Yes OP is right, apparently in a conversation Scott McNealy had with Bill Gates and Steve Ballamer. Microsoft had come for a meeting with Sun to ask for royalties on OpenOffice due to patent infringements, McNealy instead said that as Java patents were all over .Net he wanted royalties for every copy of Windows.
The meeting was short.
reprise, from another comment:
"Microsoft are moving from annoying (very annoying) to dangerous now.
Are there no orbital weapons that need testing?"
The annoying thing
The biggest thing Microsoft are getting money for is VFAT support, which CRIPPLES a phone. You want to download a 4G file to your 32G MicroSD card? Sorry, VFAT32 won't support a 4G file.
The REALLY annoying thing is that there is no reason the phone couldn't let me put a real file system (EXT4) on the card, BUT for the fact the various phone manufacturers have needlessly constrained the software to only allow VFAT32, primarily to insure that if I plug my phone into a Windows machine, it will understand how to write to my phone. Since I could not care less about supporting Windows machines, LET ME USE A REAL FILE SYSTEM YOU BASTARDS!
I'd love to see somebody grow a pair, refuse to license VFAT, and just support real file systems.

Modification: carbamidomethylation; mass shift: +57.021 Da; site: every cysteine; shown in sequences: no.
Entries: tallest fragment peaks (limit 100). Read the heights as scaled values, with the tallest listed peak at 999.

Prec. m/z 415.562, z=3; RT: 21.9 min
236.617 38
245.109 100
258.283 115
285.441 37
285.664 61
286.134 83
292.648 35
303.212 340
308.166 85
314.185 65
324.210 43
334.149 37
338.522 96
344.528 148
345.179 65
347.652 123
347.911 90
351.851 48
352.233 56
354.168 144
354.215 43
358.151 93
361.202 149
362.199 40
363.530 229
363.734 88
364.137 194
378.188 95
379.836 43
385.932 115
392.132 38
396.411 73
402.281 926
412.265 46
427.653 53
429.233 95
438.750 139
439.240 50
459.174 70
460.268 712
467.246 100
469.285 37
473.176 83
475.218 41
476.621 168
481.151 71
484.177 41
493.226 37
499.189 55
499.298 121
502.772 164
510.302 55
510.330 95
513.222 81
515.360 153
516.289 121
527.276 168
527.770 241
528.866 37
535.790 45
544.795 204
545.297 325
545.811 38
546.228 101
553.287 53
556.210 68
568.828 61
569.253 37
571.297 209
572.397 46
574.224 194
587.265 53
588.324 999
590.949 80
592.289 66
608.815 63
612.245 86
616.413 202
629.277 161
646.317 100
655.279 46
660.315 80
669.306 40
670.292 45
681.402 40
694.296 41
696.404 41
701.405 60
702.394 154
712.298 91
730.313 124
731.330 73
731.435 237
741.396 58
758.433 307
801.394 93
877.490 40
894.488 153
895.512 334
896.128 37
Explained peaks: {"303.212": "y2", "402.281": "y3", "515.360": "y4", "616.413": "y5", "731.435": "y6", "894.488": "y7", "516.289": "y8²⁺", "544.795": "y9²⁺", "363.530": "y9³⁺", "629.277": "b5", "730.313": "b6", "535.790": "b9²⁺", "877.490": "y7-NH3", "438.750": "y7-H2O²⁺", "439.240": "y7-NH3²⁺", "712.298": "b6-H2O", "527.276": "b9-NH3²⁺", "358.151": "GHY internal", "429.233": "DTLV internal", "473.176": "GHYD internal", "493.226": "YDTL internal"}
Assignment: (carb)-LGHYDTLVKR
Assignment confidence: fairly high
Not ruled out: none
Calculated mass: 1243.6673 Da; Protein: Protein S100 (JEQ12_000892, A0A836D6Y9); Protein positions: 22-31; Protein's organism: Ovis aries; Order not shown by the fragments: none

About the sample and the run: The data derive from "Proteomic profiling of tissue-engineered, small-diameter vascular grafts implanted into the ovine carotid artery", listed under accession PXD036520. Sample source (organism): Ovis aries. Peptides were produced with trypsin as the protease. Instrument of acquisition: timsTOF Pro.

TL;DR: money is to make the phones speak VFAT because MS won't let Windows speak EXT4.
I thought there was a workaround
A couple of years ago someone analysed the patent and it appeared to cover storing a short name AND a long name for a file on a VFAT partition. The proposed fix was simply to store a short name OR a long name, not both. Most devices would work happily with the change because the short name is the fallback so devices wouldn't be reading both values anyway.
Why didn't HTC do this? If it were just VFAT then $5 seems like an outrageous sum to pay so I suspect it must cover other things too.
That is so so true
It always amazes me that MS Windows can't read any other filesystems that are NIAMS (Not invented at MS) - I usually have a dual-boot PC set up & it always seems pathetic that the MS bit can't read the Linux partitions, especially when compared to Debian installed on the other half of the disk. Debian can read all sorts (and of course there's Samba as well - which some say is faster at serving Windows files than Windows is).